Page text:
A flower is a blatant anomaly: Biggers designed an abstraction of a lotus, of which he planted a single example on the lip of the smile.
A lotus is a Buddhist symbol of purity and enlightenment that can emerge from murky waters. This encompasses both enlightenment and gloom: its radiant petals are sculpted from the infamous British drawing of 1787, which shows the cross-section of the hold of a slave ship filled with African bodies for America.
Running red color slipping through the smile can’t help but suggest blood.
The painting’s title, “Hat & Beard,” resonates with an admired 1964 homage of that name to Thelonius Monk, recorded by jazz musician Eric Dolphy (born like Biggers in LA). The painter’s multi-layered brooding is sad and joyful at the same time.
Biggers also works in other media, including sculpture and projected video. A horizontal, floor-to-ceiling platform in a gallery is the screen for a projection of fantastic breakdancers on a brightly painted stage. Taken from above, the sweeping windmills, headspins and handhops of the dancers look like from another world.
The format is like a Buddhist hip-hop mandala – an abstract runway for the earthly arrival of heavenly deities.
Still, the exhibition’s focus on quilt paintings is instructive. The race or ethnicity of the original quilters is likely to be unknown. But found recycling has been a very important tradition in black art since the 1960s. Biggers approaches these antique quilts as tangible objects with authentic, if anonymous, stories, not just as intangible images.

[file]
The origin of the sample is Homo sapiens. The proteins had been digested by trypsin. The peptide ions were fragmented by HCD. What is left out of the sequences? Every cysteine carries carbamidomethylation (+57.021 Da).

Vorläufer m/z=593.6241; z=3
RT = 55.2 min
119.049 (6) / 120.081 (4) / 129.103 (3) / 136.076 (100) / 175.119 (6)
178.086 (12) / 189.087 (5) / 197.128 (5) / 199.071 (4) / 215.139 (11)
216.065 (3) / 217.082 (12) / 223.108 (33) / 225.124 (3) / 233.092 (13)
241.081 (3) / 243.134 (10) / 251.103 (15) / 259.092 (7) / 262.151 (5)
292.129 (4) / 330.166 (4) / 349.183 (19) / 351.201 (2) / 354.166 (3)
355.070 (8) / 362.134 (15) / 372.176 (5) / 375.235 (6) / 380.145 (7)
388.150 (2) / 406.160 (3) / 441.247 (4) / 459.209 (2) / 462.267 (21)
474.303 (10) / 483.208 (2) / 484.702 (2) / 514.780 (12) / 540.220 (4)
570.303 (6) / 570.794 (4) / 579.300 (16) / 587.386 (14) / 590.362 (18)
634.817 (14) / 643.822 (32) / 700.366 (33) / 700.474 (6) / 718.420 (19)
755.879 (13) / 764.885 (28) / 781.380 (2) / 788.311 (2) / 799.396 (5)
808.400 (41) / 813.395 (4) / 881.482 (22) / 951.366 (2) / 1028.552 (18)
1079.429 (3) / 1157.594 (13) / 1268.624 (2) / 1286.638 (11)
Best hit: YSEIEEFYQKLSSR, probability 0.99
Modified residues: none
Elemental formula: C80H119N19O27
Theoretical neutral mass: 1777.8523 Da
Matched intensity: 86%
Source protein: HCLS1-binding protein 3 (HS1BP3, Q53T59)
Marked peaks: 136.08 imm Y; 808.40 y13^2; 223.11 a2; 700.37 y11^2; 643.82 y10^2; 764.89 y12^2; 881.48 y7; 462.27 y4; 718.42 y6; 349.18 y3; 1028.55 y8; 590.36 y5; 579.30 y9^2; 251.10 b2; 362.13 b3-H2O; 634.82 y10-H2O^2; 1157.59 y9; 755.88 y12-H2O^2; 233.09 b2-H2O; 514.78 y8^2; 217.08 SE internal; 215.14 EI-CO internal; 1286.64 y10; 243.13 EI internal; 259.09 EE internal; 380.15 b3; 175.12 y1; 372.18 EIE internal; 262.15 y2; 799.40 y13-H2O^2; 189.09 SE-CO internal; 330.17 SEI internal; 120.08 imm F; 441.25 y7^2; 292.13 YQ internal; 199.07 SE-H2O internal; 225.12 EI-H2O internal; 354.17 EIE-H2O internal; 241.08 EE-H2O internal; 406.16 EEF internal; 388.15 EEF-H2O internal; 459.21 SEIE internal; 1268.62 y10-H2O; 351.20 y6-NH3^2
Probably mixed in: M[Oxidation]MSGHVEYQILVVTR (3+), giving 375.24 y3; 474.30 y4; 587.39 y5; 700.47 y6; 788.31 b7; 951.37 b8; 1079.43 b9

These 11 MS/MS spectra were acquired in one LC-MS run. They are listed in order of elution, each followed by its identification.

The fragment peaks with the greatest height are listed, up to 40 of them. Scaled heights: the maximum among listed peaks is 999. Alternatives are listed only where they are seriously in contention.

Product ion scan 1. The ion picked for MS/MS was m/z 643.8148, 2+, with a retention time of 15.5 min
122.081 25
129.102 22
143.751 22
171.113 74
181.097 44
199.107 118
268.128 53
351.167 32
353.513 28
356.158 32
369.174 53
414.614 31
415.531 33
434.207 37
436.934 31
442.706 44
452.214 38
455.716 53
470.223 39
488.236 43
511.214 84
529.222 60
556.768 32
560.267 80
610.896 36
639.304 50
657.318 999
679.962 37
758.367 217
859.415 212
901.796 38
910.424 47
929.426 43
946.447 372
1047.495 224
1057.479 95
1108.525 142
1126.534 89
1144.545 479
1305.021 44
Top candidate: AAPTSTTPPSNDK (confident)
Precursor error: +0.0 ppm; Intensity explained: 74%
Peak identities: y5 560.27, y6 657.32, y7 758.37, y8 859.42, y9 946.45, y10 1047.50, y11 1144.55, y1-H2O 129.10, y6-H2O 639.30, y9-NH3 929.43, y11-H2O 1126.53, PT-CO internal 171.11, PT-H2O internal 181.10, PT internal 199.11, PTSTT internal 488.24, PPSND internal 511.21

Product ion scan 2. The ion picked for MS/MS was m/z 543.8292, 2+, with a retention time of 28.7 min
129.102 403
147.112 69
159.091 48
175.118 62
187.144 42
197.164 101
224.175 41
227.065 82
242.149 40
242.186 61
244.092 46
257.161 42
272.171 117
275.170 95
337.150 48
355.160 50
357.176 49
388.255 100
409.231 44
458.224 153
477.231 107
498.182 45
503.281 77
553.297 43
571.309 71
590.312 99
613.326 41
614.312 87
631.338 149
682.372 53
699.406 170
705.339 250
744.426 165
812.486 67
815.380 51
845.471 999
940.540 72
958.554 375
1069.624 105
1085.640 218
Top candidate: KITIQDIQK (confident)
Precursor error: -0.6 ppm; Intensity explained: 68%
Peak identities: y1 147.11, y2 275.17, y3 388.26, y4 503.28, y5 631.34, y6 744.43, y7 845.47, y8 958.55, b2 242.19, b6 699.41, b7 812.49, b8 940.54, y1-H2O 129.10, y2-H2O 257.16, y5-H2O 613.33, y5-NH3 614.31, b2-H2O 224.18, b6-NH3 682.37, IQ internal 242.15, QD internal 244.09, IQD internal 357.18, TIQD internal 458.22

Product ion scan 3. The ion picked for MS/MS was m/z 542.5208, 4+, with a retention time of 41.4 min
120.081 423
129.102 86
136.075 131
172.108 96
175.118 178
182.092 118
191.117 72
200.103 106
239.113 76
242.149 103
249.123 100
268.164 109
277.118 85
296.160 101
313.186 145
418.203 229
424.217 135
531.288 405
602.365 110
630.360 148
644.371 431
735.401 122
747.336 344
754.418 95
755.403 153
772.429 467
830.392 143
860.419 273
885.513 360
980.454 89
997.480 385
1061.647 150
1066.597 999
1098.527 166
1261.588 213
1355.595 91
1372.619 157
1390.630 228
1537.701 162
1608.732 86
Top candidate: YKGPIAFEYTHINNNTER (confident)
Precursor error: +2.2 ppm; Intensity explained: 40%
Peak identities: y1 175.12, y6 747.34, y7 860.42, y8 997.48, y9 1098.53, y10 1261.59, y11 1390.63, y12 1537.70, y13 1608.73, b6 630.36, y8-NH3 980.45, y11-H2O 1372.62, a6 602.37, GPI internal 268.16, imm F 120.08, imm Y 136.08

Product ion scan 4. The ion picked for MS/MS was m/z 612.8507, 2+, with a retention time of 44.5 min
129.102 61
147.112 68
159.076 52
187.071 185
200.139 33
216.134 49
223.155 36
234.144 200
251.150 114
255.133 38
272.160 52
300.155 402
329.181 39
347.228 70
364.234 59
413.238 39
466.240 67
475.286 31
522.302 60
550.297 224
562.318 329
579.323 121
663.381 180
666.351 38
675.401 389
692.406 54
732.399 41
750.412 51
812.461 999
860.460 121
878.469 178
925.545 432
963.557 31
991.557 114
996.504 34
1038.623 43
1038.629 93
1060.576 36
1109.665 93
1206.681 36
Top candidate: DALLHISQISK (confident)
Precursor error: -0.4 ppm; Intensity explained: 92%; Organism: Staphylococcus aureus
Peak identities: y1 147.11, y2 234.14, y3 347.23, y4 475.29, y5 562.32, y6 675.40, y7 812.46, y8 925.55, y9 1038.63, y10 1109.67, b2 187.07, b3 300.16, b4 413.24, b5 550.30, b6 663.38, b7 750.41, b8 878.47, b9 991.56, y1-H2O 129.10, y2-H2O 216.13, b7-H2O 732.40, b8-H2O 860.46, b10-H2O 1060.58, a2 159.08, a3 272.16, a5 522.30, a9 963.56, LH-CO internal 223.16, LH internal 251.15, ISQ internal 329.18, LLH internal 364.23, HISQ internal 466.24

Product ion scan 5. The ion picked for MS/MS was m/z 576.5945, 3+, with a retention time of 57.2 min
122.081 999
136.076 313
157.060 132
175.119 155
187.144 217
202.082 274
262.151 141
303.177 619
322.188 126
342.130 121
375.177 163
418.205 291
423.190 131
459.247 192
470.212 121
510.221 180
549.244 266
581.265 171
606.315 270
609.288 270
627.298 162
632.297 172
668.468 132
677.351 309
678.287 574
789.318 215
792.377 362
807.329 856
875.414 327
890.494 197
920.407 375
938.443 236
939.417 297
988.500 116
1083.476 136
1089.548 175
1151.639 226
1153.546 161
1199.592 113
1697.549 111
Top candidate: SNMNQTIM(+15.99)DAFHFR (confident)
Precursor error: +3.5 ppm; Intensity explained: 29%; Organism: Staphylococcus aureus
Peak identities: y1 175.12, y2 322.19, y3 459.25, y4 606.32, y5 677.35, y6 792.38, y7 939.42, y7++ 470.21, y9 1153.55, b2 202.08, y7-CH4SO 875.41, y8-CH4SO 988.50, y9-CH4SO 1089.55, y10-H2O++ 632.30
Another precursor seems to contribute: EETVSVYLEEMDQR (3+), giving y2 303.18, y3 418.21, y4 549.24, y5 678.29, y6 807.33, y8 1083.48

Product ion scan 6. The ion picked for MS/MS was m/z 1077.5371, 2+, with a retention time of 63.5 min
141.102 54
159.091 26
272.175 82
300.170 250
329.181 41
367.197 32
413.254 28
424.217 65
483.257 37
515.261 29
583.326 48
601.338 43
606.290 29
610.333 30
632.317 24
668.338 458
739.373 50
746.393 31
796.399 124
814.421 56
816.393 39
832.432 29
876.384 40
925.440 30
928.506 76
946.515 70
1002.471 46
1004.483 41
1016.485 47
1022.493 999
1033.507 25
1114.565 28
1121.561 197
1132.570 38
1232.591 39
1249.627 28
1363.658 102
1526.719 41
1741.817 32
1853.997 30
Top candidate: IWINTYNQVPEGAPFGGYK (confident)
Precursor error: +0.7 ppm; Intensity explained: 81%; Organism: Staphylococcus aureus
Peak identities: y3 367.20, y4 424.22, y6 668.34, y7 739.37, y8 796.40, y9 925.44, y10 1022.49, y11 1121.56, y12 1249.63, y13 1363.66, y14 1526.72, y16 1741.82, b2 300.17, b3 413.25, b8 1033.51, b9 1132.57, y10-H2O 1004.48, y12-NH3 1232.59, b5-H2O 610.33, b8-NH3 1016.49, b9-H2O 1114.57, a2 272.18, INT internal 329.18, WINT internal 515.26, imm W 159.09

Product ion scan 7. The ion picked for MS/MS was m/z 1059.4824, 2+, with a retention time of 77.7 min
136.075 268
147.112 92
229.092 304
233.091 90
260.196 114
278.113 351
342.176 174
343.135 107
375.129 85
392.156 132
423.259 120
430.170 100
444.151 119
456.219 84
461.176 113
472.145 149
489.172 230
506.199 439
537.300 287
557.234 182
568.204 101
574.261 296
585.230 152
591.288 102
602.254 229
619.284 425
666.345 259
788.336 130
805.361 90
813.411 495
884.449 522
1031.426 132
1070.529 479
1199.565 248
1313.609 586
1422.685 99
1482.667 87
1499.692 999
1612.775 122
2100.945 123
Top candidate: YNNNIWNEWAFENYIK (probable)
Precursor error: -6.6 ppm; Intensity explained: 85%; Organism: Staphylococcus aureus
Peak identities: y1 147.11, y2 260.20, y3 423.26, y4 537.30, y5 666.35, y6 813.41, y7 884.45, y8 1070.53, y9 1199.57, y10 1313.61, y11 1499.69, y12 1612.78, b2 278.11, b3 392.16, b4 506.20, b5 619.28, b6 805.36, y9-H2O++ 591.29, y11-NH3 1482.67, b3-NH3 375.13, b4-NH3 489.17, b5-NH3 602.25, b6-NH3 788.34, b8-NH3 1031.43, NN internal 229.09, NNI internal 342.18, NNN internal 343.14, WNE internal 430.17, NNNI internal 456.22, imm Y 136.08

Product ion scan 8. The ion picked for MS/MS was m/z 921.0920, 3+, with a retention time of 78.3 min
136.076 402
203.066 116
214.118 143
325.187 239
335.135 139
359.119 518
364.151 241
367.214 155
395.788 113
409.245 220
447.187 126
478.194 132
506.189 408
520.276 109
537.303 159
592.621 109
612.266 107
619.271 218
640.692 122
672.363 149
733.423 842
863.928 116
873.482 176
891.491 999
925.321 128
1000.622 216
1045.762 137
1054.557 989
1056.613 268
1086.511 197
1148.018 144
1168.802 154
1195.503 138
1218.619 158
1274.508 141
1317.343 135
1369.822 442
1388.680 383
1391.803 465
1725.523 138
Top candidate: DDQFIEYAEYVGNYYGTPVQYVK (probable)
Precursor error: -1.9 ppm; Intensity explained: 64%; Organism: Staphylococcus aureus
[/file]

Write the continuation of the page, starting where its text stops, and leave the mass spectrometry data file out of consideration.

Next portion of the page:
From there he builds up. Sometimes the result is a painting that becomes a relief on the wall.
The stacked, radiant square quilt pieces in “Kubricks Rube”, for example, are related to a traditional pineapple quilt pattern. The artist pushes the pattern entirely in three dimensions to become a stepped construction of stacked cubes that protrude from the wall. Think of Frank Stella in the sewing room and not the industrial workshop.
Installed in a gallery corner, “Kubricks Rube” even recruits the adjacent walls as the next logical step in the cubic format – from the quilt to the painting to the room. The architectural environment in which you stand is secretly included in the aesthetic conversation.
“Reconstruction” is a wall relief in which several quilts are cut up and then sewn back together. They are stretched into a gold-plated structure, the angular, sweeping shape of which is reminiscent of the folded surfaces of Japanese origami.
Biggers cut out linear strips of red and white fabric and white stars on a navy blue field. Then he put the pieces back together and added pretty spots of floral motifs to the jagged bunting to suggest broken American flags.
The flag-waving design of “Reconstruction” lies somewhere between a stylized origami landscape of peaks and valleys that are fused with ominous weapons – such as a stealth bomber or the sharp blades of a ninja star. The art object is a sharply reconstructed quilting piece with all of the conflicting social implications of the failed 19th century American reconstruction story.
Throughout the show, one has the feeling that these additive movements are invented over the artist’s time, rather than following a given design. You radiate joy in doing – a smile that resonates in many different ways.
“Sanford Biggers: Codeswitch”
Where: California African American Museum, 600 State Drive, Exposition Park, LA
When: Until January 23rd. closed on Monday
The information: (213) 744-7432, www.caamuseum.org